Most Linux distros also don’t have this feature that Windows does, its all static swapfile, though there is a program where you can install the dynamic swapfile.
Actually nowadays swap files are a historical relict. Linux for example discourages using swap files in favor of having appropriate sized RAM. Because if you ran out of memory and you start paging out to file you are in “paging hell” so better find that RESET switch on your system. Any attempt to do “clever” paging is going to fail on your… that’s why it’s hell
At least it is the only backup option, its better than just filling up your RAM.
Linux still uses the swap for suspend to disk, and it’s nice to have it because when you fill memory, otherwise, everything crashes or freezes. Yes, you don’t want to use it, but in case of emergency, it is great to have it to save your day…
How are they a relic? Are you really saying you should be constrained to only opening applications that can fit in memory?
That’s what the OOM-Killer is for. Not nice but it prevents your system from getting unresponsive by a rogue application, something which happens with swapping but never with OOM-Killer.
If an application does not fit into RAM then paging hell is going to be massively more of a pain than not being able to fire it up in the first place.
Not to mention that on SSDs, it’s recommended to disable the swapfile entirely as this will wear out the SSD unnecessarily.
My typical use case was something like gimp *.jpg in a directory with too many files. OOM killer would kick in and kill the X server as the app using most memory (with all the bitmaps to draw). So, the kernel was safe, but still all my work was lost…
In Haiku there is no OOM killer, and there is no overcommiting of memory either. This means malloc() will fail if there is no memory available. The swap file means there is more memory available, even if eventually it does not get used (because an app made a large malloc but used only a small part of it).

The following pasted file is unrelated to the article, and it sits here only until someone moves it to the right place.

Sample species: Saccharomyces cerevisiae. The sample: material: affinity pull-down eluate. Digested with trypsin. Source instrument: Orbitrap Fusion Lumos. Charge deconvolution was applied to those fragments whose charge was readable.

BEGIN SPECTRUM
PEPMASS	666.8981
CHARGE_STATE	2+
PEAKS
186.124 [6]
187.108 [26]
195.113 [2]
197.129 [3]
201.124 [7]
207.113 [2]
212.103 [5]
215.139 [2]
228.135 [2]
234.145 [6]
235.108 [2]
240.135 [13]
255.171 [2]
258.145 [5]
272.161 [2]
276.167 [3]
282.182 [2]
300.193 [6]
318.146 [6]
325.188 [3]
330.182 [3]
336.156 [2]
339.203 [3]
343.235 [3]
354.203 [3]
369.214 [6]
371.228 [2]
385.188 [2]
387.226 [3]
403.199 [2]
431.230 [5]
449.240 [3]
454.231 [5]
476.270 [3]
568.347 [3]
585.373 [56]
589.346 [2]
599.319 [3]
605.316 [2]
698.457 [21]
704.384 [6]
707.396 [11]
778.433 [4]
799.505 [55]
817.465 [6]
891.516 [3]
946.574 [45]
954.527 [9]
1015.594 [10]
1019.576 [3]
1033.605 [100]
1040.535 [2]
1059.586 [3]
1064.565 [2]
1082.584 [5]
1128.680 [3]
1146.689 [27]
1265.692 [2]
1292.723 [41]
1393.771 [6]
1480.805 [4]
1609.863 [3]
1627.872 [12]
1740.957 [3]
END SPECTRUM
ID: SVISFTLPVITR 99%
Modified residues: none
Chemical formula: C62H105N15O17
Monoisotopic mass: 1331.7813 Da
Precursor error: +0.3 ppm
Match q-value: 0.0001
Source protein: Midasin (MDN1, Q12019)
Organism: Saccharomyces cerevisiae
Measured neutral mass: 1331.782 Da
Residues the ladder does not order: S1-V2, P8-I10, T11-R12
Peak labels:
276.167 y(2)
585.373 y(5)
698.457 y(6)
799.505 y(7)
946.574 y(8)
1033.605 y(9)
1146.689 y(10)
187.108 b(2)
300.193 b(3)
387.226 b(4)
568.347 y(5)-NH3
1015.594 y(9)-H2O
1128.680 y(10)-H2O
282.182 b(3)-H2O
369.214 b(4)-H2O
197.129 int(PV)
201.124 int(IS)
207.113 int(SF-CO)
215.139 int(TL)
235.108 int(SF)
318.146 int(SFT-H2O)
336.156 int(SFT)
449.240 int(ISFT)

I suppose use cases are different; there’s no way my work Macbook Pro could live without paging because of how bloated all the applications on it are; with Outlook, Spotify, Chrome, IDEA, etc running I’m already hitting the page file and I have 16GB onboard…
That’s quite the broken OOMKiller implementation there. It should kill the application with the highest “raise” in memory consumption since that’s typically the culprit. Maybe an old Linux kernel? I certainly do not remember such behavior and I’m swapfile free on all systems I work on.
Yes, the X server was eating a lot of memory because it allocated a lot of RAM for all the bitmaps I think. It was indeed a few years ago, I don’t do much graphic stuff on Linux these days
Today this should be also less of a problem due to most (if not all) Linux distos being based on an OpenGL render backend. This kind of bitmap allocation is outside the reach of the OOMKiller
Oh that’s interesting… So, does Haiku essentially use the old *nix “swap partition” mechanism except without the actual partition? Like you just tell it how much VM you want and a file that large appears on your HD and stays there unless you change the relevant setting?
Haiku does not have an OOMKiller because we never let apps take more RAM than there actually is. A much better solution, IMO…
Of course if you don’t want overcommit in Linux you can just switch that off.
Of course. But that’s the problem with Linux. You can get it to do mostly the right thing, but it will take hours of tweaking obscure settings.
And even if you turn that off, a lot of applications and developers assume that malloc cannot fail. So when you run out of memory, you get apps crashing in bad ways. In Haiku, at least we handle the error gracefully, and usually it results in a friendly error message to the user (“you are out of memory, close some apps and try again” or something similar).
Indeed, Linux makes many things possible. But Haiku instead makes them happen.
With SSDs its a lot quicker to use as your swapfile.
Even on HDDs the more it spins, the more chance you have of screwing something up. HDDs are more likely to breakdown than SSDs.
That would increase wear level for no obvious use (especially since the SSD driver can not “move” the file to distribute wear level across the entire disk). If you can’t handle large memory allocation properly in your application then there is something wrong anyway.